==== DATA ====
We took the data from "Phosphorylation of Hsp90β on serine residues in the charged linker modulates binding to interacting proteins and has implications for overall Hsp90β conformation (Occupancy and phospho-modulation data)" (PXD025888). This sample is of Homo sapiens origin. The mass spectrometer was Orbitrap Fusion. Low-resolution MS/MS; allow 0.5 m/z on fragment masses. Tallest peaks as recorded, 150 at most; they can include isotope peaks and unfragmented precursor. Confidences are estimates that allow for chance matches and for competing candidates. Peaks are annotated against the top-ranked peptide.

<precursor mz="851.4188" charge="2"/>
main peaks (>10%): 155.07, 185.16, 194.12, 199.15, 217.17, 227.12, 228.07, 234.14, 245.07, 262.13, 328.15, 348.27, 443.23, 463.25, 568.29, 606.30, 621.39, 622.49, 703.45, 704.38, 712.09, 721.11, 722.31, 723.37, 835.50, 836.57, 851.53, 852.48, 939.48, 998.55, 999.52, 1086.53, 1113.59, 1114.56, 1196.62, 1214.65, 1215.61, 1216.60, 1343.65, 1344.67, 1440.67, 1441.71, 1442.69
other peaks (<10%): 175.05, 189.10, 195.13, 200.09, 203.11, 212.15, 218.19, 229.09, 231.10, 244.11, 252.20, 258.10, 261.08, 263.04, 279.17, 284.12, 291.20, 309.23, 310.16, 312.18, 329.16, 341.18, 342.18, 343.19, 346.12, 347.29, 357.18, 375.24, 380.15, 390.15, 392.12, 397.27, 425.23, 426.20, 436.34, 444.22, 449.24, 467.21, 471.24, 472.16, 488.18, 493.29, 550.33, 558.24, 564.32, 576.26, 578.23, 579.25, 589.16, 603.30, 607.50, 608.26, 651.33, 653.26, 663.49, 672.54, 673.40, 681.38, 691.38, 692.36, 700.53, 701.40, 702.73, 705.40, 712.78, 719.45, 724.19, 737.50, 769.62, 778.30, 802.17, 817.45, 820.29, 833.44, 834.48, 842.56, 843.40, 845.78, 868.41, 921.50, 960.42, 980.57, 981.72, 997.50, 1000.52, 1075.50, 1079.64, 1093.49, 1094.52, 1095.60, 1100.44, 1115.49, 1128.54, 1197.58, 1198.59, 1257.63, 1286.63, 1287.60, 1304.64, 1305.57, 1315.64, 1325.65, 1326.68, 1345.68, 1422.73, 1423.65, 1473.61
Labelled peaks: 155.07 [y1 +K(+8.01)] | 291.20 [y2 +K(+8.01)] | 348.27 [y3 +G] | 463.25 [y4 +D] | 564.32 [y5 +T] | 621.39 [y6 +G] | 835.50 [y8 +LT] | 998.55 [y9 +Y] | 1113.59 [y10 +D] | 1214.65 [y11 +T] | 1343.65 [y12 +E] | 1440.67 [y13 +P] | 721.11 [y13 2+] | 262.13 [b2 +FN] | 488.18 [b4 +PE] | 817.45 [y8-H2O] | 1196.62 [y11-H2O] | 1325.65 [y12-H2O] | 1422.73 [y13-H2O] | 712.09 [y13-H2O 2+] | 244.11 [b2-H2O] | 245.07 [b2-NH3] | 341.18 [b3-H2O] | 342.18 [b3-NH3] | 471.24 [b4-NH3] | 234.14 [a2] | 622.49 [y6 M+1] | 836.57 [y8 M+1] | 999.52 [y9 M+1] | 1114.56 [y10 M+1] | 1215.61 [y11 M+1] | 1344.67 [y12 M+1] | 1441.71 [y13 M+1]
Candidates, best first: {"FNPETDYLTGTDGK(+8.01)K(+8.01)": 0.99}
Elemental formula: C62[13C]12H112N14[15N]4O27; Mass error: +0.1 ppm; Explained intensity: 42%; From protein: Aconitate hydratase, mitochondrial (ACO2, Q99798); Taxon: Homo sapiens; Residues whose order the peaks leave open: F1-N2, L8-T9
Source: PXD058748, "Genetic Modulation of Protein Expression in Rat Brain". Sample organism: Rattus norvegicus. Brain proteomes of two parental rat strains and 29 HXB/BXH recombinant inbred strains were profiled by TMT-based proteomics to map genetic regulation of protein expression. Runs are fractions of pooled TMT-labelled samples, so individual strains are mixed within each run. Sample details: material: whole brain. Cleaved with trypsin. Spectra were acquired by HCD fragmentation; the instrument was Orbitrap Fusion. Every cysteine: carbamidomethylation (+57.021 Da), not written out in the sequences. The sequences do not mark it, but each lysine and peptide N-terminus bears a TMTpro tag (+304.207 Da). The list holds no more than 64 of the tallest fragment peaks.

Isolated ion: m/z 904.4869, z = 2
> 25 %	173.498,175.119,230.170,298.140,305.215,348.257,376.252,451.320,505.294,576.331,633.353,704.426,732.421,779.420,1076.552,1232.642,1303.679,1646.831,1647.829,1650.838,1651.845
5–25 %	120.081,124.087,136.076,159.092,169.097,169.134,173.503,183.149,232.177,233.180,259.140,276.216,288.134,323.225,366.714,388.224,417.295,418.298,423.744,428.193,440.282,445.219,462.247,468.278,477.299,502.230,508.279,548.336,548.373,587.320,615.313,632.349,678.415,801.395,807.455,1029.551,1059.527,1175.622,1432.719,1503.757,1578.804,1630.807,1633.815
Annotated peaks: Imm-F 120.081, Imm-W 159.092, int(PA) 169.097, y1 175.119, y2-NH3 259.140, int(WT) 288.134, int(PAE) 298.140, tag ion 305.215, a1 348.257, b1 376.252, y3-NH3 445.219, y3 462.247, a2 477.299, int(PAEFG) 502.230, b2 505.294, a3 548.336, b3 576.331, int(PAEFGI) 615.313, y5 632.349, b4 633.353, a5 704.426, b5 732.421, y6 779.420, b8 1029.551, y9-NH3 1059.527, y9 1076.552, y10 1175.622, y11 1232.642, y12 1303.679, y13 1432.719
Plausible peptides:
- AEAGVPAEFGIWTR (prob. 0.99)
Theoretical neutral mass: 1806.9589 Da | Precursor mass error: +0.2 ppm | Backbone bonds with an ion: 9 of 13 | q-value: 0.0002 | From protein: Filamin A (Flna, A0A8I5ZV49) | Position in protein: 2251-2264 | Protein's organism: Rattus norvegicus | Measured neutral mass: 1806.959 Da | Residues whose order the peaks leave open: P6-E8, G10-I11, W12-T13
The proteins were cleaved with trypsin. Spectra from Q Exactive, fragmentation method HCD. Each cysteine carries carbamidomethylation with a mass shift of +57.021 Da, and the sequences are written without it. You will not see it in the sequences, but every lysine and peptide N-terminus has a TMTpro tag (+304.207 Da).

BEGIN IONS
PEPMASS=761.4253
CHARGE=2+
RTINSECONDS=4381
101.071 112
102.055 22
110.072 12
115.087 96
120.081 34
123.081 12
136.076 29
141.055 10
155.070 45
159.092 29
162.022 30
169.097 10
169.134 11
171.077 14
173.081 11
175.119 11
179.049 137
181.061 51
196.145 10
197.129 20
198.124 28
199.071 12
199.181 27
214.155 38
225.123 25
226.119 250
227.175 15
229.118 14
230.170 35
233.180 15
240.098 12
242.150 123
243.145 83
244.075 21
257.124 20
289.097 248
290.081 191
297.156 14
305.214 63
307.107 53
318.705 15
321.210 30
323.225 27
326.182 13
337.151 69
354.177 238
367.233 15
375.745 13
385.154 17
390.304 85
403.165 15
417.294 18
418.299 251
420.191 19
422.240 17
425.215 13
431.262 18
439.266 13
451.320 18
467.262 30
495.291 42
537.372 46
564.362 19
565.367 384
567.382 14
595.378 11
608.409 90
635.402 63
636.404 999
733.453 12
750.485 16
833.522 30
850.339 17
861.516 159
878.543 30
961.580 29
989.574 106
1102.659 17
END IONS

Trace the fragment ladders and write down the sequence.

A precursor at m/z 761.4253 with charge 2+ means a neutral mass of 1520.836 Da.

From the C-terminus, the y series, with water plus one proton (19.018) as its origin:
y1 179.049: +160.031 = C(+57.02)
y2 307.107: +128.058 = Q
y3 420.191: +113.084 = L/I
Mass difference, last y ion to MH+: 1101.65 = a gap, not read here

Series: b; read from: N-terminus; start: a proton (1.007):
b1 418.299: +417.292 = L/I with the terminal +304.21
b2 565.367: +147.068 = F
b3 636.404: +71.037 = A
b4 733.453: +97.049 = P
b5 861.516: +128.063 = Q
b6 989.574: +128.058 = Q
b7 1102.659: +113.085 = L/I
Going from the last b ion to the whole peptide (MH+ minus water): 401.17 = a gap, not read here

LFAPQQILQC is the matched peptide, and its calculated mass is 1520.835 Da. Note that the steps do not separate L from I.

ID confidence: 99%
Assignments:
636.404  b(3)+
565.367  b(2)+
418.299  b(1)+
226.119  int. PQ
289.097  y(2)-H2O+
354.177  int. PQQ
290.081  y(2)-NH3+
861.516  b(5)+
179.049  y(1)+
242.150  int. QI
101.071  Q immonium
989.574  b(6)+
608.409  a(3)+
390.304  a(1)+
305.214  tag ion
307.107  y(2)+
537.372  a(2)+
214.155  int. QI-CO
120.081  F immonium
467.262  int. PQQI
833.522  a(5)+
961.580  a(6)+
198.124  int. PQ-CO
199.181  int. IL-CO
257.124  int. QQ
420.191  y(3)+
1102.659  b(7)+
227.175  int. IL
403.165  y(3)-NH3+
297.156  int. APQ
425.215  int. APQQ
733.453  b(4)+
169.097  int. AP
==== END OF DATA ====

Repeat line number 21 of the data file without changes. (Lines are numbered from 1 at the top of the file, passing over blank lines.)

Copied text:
101.071 112